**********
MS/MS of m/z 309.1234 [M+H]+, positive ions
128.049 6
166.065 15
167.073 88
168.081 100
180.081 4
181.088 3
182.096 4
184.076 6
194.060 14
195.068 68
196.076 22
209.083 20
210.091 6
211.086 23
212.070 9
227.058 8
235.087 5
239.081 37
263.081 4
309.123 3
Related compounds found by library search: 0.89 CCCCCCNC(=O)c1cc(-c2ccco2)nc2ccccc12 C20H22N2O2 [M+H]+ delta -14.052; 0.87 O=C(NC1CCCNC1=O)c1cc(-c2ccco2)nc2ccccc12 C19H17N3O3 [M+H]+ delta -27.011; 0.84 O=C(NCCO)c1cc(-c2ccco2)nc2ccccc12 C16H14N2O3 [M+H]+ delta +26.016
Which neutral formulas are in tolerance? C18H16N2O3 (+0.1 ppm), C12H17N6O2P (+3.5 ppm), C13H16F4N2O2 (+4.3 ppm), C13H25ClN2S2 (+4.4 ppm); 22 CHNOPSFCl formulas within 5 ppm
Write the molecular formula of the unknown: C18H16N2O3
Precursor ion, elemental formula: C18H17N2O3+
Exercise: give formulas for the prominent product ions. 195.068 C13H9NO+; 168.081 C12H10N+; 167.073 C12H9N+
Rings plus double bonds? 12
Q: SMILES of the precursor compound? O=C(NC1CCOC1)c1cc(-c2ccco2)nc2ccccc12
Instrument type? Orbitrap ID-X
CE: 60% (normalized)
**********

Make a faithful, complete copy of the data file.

MS/MS of m/z 309.1234 [M+H]+, positive ions
128.049 6
166.065 15
167.073 88
168.081 100
180.081 4
181.088 3
182.096 4
184.076 6
194.060 14
195.068 68
196.076 22
209.083 20
210.091 6
211.086 23
212.070 9
227.058 8
235.087 5
239.081 37
263.081 4
309.123 3
Related compounds found by library search: 0.89 CCCCCCNC(=O)c1cc(-c2ccco2)nc2ccccc12 C20H22N2O2 [M+H]+ delta -14.052; 0.87 O=C(NC1CCCNC1=O)c1cc(-c2ccco2)nc2ccccc12 C19H17N3O3 [M+H]+ delta -27.011; 0.84 O=C(NCCO)c1cc(-c2ccco2)nc2ccccc12 C16H14N2O3 [M+H]+ delta +26.016
Which neutral formulas are in tolerance? C18H16N2O3 (+0.1 ppm), C12H17N6O2P (+3.5 ppm), C13H16F4N2O2 (+4.3 ppm), C13H25ClN2S2 (+4.4 ppm); 22 CHNOPSFCl formulas within 5 ppm
Write the molecular formula of the unknown: C18H16N2O3
Precursor ion, elemental formula: C18H17N2O3+
Exercise: give formulas for the prominent product ions. 195.068 C13H9NO+; 168.081 C12H10N+; 167.073 C12H9N+
Rings plus double bonds? 12
Q: SMILES of the precursor compound? O=C(NC1CCOC1)c1cc(-c2ccco2)nc2ccccc12
Instrument type? Orbitrap ID-X
CE: 60% (normalized)